|Buchanan-Smith, Alick||King, Evelyn (South Dorset)||Rost, Peter (SE Derbyshire)|
|Buck, Antony||King, Tom (Bridgwater)||Royle, Sir Anthony|
|Budgen, Nick||Kirk, Sir Peter||Sainsbury, Tim|
|Carlisle, Mark||Knight, Mrs Jill||St. John-Stevas, Norman|
|Churchill, W. S.||Lester, Jim (Beeston)||Shaw, Giles (Pudsey)|
|Clark, Alan (Plymouth, Sutton)||Lloyd, Ian||Skeet, T. H. H.|
|Clegg, Walter||Loveridge, John||Speed, Keith|
|Cockcroft, John||Luce, Richard||Spicer, Michael (S Worcester)|
|Cooke, Robert (Bristol W)||McCrindle, Robert||Sproat, lain|
|Cope, John||Macfarlane, Neil||Stanbrook, Ivor|
|Corrie, John||MacGregor, John||Steel, David (Roxburgh)|
|Costain, A. P.||Macmillan, Rt Hon M. (Farnham)||Stewart, Ian (Hitchin)|
|Crouch, David||McNair-Wilson, M. (Newbury)||Stradling Thomas, J.|
|Dykes, Hugh||McNair-Wilson, P. (New Forest)||Taylor, R. (Croydon NW)|
|Eden, Rt Hon Sir John||Mather, Carol||Taylor, Teddy (Cathcart)|
|Edwards, Nicholas (Pembroke)||Maxwell-Hyslop, Robin||Temple-Morris, Peter|
|Emery, Peter||Meyer, Sir Anthony||Thomas, Rt Hon P. (Hendon S)|
|Eyre, Reginald||Miller, Hal (Bromsgrove)||Townsend, Cyril D.|
|Fairbairn, Nicholas||Mills, Peter||Vaughan, Dr Gerald|
|Fell, Anthony||Miscampbell, Norman||Viggers, Peter|
|Finsberg, Geoffrey||Moate, Roger||Wainwright, Richard (Coine V)|
|Fisher, Sir Nigel||Molyneaux, Jame[...]||Wakeham, John|
|Fookes, Miss Janet||Monro, Hector||Walder, David (Clitheroe)|
|Forman, Nigel||Montgomery, Fergus||Walters, Dennis|
|Fowler, Norman (Sutton C'f'd)||Morris, Michael (Northampton S)||Warren, Kenneth|
|Freud, Clement||Morrison, Charles (Devizes)||Weatherill, Bernard|
|Gorst, John||Morrison, Hon Peter (Chester)||Younger, Hon George|
|Grant, Anthony (Harrow C)||Neubert, Michael|
|Gray, Hamish||Newton, Tony||TELLERS FOR THE NOES:|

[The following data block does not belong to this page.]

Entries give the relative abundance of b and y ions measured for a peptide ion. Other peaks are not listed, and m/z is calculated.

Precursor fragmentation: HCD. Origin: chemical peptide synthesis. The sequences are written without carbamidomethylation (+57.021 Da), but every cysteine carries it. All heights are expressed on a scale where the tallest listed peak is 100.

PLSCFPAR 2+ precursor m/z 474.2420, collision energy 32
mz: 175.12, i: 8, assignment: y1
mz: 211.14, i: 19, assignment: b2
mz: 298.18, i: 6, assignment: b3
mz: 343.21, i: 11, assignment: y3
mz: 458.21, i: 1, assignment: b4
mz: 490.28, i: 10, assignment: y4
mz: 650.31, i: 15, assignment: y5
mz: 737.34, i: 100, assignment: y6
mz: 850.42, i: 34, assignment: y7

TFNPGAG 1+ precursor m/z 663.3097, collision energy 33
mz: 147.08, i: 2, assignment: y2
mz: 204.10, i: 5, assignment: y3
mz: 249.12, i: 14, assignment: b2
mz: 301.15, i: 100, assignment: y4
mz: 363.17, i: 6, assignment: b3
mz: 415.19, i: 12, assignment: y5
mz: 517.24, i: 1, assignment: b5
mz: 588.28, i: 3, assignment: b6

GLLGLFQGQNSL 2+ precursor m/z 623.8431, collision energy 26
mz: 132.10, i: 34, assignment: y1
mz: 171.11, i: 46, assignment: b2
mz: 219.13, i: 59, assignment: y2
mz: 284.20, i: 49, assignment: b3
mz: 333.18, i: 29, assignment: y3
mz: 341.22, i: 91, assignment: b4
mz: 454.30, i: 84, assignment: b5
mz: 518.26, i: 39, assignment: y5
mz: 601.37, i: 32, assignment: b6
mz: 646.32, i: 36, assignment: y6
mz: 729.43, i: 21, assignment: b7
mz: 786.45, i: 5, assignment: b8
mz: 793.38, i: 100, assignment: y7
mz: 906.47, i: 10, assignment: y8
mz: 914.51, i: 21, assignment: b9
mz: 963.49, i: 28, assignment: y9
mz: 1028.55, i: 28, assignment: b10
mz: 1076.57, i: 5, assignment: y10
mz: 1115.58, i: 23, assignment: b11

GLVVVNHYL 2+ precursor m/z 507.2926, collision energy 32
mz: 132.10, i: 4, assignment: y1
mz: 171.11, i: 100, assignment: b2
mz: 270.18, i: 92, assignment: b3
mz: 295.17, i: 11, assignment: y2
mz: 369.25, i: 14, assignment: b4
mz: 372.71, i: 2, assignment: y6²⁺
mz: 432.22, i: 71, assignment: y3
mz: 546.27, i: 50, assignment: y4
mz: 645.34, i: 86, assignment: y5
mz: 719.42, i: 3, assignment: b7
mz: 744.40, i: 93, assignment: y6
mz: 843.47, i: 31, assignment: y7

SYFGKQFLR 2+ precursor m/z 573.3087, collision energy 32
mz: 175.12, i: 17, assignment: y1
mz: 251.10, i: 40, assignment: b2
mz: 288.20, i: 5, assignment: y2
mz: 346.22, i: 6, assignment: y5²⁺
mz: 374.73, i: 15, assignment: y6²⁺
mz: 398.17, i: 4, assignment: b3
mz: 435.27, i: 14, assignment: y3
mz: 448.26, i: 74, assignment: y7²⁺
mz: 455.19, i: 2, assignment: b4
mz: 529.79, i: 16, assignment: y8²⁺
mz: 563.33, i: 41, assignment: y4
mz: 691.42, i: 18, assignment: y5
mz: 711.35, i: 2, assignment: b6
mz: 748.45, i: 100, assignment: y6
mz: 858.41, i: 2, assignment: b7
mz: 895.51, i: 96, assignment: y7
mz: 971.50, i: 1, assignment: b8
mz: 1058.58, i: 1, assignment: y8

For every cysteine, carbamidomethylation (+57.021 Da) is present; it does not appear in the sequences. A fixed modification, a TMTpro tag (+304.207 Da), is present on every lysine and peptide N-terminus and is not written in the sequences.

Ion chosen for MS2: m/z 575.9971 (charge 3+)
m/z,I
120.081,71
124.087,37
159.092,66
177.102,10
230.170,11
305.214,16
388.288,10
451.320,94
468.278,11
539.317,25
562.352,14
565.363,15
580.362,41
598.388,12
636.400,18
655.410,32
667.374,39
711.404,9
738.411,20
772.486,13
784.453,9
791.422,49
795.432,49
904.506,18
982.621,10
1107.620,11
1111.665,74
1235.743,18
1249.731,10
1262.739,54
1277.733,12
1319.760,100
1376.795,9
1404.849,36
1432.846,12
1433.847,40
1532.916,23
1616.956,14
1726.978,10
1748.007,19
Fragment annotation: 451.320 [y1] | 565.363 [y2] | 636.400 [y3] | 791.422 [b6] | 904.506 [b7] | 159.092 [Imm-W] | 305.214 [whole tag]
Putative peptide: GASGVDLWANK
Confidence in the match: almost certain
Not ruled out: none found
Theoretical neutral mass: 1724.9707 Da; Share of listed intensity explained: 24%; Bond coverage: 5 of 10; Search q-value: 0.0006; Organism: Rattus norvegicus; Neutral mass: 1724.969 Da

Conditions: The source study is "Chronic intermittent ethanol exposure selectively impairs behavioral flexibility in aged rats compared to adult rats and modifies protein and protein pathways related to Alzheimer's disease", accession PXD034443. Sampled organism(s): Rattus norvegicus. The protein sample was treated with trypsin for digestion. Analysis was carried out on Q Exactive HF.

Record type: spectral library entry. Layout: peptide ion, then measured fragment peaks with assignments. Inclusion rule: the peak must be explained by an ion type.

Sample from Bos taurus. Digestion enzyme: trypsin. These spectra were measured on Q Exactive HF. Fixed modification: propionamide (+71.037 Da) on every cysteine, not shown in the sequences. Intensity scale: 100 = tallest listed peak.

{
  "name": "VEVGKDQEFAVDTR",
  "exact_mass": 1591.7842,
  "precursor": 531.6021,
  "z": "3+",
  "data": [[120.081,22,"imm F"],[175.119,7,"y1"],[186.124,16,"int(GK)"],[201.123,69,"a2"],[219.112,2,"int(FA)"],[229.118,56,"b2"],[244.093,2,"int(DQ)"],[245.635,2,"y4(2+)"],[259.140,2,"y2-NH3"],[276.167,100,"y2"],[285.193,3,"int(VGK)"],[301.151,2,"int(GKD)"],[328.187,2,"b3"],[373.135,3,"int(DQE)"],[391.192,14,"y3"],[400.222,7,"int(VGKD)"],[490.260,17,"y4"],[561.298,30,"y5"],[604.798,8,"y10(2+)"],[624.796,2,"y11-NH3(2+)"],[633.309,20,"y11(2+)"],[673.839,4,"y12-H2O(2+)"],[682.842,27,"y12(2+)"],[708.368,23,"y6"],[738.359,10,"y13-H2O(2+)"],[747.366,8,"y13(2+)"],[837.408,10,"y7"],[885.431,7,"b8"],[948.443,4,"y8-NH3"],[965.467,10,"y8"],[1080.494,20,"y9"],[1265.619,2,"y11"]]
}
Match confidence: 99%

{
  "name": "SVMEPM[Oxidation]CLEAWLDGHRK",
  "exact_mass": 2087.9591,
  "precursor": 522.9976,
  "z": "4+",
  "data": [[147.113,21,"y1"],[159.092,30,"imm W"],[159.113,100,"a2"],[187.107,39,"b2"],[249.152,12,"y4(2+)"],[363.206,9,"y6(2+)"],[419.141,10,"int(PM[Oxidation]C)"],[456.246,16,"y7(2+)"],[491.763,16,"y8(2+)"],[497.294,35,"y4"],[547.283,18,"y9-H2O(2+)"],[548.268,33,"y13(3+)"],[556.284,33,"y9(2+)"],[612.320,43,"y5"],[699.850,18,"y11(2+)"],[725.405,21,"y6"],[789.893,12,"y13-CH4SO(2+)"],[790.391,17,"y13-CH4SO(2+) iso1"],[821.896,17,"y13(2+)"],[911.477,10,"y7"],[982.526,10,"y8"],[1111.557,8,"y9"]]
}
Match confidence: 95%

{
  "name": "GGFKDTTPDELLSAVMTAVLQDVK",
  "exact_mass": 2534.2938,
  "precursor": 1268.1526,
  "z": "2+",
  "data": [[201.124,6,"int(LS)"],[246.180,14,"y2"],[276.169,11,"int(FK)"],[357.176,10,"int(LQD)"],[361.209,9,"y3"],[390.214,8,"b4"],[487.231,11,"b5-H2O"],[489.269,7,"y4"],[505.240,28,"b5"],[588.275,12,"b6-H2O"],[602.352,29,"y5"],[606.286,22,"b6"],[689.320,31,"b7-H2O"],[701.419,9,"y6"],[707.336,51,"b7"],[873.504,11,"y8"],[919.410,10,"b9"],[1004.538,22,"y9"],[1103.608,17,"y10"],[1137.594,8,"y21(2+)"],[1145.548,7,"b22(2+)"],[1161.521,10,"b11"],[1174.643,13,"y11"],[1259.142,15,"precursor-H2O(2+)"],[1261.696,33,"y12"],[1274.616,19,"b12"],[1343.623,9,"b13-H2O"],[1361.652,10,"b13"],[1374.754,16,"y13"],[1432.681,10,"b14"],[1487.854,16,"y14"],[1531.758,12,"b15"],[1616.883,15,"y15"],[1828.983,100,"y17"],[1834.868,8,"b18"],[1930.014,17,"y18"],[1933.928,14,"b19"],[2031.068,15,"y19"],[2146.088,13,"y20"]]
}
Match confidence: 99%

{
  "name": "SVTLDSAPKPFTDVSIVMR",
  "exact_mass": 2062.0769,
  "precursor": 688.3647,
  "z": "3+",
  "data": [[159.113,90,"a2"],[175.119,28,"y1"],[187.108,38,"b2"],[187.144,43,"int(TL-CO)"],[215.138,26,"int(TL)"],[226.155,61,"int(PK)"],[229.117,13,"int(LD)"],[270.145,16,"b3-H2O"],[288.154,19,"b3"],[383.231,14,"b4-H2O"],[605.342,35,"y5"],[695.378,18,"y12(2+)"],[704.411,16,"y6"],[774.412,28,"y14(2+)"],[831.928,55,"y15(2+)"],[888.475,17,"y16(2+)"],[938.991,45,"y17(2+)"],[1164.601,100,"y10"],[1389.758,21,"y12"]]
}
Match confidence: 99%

|Grist, Ian||Page, Rt Hon R. Graham (Crosby)||Mr. Spencer Le Marchant and|
|Hall, Sir John||Pardoe, John||Mr. W. Benyon.|
|Hampson, Dr Keith|
§ Question accordingly agreed to.1719
§ Mr. Deputy Speaker
With this we may take Government Amendments Nos. 5 and 9 and also the following amendments:
§ No. 8, in Clause 3, page 3, line 12, leave out subject to subsection (3) below,';
§ No. 10, in page 3, line 17, leave out subsection (3).
§ Dr. Cunningham
Amendment No. 4 is consequential upon changes which have been made. The energy conservation provisions, now removed from Clause 3, and the permanent power to control prices now incorporate the qualifications as to the making of orders formerly contained in Clause 3, (2) and (3), to which this subsection refers. The amendment deletes this subsection (3) altogether. I hope that Opposition Members will agree that it serves the purpose that they were trying to achieve.
Amendments Nos. 5 and 9 are consequential on the new provisions incorporating the qualifications as to the making of orders at present contained in Clause 3, (2) and (3). As Clause 3(2) will no longer contain a restriction on the making of directions when an Order in Council is not in force it is necessary to make a direct reference to this restriction in Clause 2.
Amendment No. 9 is consequential on Amendments Nos. 1 and 5. It completes the alterations necessary to make Clause 3 solely concerned with the triggering of the provisions to deal with an energy emergency.
Hon. Members will have noted that the two Opposition amendments have been tabled on the same provision. We prefer Amendment No. 9 because of its drafting. It is part of a series of amendments as a result of which subsection (2) of Clause 3 will now be directly linked with Clauses 1 and 2, which it qualifies. I hope that hon. Members will support the Government amendment.
§ Mr. Gray
This is an example of how the Government have taken notice of some of the suggestions made to them. It would certainly not be for an Opposition hon. Member to argue with a Minis- 1720 ter about the quality of drafting. I am sure that the Government's drafting will stand up to the test of time, and since their amendment goes a long way towards what we seek we shall not oppose it.
§ Amendment agreed to.